Senate Democrats

Bush Budget Proposal Fails to Fund Education Priorities

The Bush Administration’s budget proposal for Fiscal Year 2008, released this week, demonstrates the President’s misplaced priorities.  Parents want their children to enter school ready to learn and to excel in the classroom and are worried about the rising cost of a college education.  But the President’s budget proposal fails to adequately fund essential education priorities.  Modest increases in discretionary funding for some programs are more than offset by cuts to other vital programs and the proposed elimination of 44 other valuable education programs.  The President’s budget would cut Education Department discretionary funding by $2.3 billion, a 3.9 percent cut.  Instead of adequately investing in education, the President is asking students, parents, and teachers to do more with less.

Underfunds No Child Left Behind Act and Title I.  The President trumpets the importance of No Child Left Behind Act (NCLB), but again fails to provide adequate resources even as local school districts must ensure that more children meet increasingly rigorous academic standards and that all teachers are highly-qualified.  The President’s budget increases NCLB funding by $741 million above baseline, for a total of $24.6 billion.  That reflects a $968 million increase for state grants under Title I, the main program serving children from disadvantaged backgrounds.  But these new funds are targeted toward new requirements for high schools, rather than helping schools meet the goals that have already been established.  Because the budget cuts total funding for K-12 education programs by $397 million, the Administration gives with one hand and takes away with the other.

Forces working families to pay more for college.  In spite of the dramatically rising costs of college, the President’s budget fails to responsibly address growing concerns about the affordability of a college education.  The President’s budget only contains enough discretionary funds to maintain the current maximum Pell Grant of $4,050.  While the President does propose an increase in the maximum Pell Grants from $4,050 to $4,600 in Fiscal Year 2008 and to $5,400 by Fiscal Year 2012, he aims to pay for part of the increases with cuts and program eliminations that would hurt other students.  The President proposes to eliminate the Perkins Loan program, Federal Supplemental Educational Opportunity Grants, and Leveraging Education Assistance Partnerships, which also help lower-income students afford a college education.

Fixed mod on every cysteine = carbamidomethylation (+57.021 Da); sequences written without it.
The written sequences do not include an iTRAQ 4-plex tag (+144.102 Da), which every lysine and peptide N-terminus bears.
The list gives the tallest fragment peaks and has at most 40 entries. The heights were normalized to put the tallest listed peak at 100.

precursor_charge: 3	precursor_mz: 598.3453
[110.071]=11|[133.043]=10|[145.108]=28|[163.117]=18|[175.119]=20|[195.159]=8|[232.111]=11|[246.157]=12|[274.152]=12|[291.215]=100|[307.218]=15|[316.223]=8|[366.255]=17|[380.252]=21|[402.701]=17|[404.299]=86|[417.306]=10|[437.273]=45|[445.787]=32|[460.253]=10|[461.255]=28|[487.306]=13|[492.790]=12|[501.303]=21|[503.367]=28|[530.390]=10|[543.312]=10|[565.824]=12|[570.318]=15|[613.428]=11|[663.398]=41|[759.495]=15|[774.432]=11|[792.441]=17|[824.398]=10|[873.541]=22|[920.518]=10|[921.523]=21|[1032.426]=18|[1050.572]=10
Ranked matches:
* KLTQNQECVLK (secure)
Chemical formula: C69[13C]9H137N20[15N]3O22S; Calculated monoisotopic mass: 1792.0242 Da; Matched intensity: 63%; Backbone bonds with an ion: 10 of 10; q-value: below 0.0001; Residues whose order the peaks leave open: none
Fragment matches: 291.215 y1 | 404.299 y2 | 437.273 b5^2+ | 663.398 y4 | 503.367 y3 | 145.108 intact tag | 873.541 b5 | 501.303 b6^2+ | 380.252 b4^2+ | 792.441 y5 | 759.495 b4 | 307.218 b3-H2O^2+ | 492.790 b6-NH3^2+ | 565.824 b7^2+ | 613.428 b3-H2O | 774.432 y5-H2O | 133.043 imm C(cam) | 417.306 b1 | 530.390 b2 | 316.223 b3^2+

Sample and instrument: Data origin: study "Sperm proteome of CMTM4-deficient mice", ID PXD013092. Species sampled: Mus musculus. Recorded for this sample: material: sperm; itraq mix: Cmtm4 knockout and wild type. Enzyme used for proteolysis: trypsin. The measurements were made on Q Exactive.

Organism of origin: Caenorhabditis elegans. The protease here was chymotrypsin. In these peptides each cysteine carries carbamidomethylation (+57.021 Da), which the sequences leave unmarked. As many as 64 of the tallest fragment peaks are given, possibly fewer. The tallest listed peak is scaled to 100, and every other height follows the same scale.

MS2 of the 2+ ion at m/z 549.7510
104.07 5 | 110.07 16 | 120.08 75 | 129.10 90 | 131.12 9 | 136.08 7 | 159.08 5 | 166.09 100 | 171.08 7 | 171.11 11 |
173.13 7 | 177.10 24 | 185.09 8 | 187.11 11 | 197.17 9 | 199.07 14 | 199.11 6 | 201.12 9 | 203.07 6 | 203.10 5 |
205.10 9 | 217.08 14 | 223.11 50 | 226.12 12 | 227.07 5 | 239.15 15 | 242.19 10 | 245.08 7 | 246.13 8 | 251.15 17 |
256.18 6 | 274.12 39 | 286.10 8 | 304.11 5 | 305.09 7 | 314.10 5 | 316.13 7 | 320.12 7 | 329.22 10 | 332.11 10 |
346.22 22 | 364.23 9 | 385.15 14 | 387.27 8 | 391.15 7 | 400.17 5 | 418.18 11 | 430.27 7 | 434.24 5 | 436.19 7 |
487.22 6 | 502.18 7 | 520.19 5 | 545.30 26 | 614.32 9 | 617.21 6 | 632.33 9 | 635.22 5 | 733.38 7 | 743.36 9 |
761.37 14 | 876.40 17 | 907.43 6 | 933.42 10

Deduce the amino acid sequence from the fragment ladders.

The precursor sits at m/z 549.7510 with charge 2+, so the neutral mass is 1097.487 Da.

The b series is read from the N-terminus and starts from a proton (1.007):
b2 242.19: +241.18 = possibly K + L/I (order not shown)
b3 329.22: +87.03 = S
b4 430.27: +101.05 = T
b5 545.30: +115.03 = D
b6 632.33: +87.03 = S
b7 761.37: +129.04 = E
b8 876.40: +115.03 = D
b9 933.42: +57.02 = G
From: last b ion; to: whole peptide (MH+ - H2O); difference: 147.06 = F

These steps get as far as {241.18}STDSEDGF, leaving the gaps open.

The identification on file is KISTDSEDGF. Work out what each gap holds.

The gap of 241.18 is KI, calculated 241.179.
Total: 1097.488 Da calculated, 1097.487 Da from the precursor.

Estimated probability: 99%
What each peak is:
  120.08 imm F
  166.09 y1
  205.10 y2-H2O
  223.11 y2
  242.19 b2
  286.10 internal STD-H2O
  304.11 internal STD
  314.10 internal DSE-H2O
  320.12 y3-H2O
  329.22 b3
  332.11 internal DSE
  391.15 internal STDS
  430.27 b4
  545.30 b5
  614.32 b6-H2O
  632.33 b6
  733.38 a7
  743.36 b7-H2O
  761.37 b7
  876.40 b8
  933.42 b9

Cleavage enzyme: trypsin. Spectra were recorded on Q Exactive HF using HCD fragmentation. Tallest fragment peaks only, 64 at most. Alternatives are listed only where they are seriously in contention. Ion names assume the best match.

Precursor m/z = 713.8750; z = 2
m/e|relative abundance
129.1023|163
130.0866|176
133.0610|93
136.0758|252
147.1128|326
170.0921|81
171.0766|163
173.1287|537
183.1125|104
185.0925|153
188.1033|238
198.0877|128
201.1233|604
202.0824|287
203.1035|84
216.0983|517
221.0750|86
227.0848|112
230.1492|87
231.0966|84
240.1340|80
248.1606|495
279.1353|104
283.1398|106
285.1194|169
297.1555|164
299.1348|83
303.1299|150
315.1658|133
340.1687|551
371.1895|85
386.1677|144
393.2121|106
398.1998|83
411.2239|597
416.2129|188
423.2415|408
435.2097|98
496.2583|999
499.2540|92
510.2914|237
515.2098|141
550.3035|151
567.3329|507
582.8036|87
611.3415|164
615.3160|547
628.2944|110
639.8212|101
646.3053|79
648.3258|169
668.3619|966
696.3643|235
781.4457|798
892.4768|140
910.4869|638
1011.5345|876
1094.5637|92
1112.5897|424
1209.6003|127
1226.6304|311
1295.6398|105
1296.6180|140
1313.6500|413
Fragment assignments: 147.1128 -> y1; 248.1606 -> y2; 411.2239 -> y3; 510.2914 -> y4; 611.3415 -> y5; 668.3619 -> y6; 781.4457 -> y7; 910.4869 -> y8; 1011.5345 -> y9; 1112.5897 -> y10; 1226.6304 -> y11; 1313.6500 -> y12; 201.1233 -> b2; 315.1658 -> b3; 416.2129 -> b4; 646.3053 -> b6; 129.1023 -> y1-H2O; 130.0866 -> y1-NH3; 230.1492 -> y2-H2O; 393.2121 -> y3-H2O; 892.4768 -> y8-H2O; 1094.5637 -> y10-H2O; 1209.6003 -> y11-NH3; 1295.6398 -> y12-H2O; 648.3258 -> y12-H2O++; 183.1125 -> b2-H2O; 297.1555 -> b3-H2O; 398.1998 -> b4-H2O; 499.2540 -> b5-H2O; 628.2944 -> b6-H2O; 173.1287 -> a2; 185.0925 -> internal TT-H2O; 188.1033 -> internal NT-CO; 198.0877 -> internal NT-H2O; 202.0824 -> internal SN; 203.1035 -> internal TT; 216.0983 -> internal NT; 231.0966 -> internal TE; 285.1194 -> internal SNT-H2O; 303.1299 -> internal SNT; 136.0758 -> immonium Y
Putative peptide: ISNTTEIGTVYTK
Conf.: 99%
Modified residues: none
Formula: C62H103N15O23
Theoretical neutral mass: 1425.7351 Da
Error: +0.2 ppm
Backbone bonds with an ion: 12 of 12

Rejects bipartisan support for career and technical education. Last year, Congress passed and the President signed a bill to reauthorize and strengthen career and technical education.  Despite overwhelming bipartisan support for these programs, the President’s Fiscal Year 2008 budget proposes a $696 million reduction in funding.  As a result of the cut, most states would see their funding reduced by almost half, and five million secondary students and three million post-secondary students participating in career and technical education programs, as well as more than two million students enrolled in Tech Prep programs, could see their courses reduced or eliminated.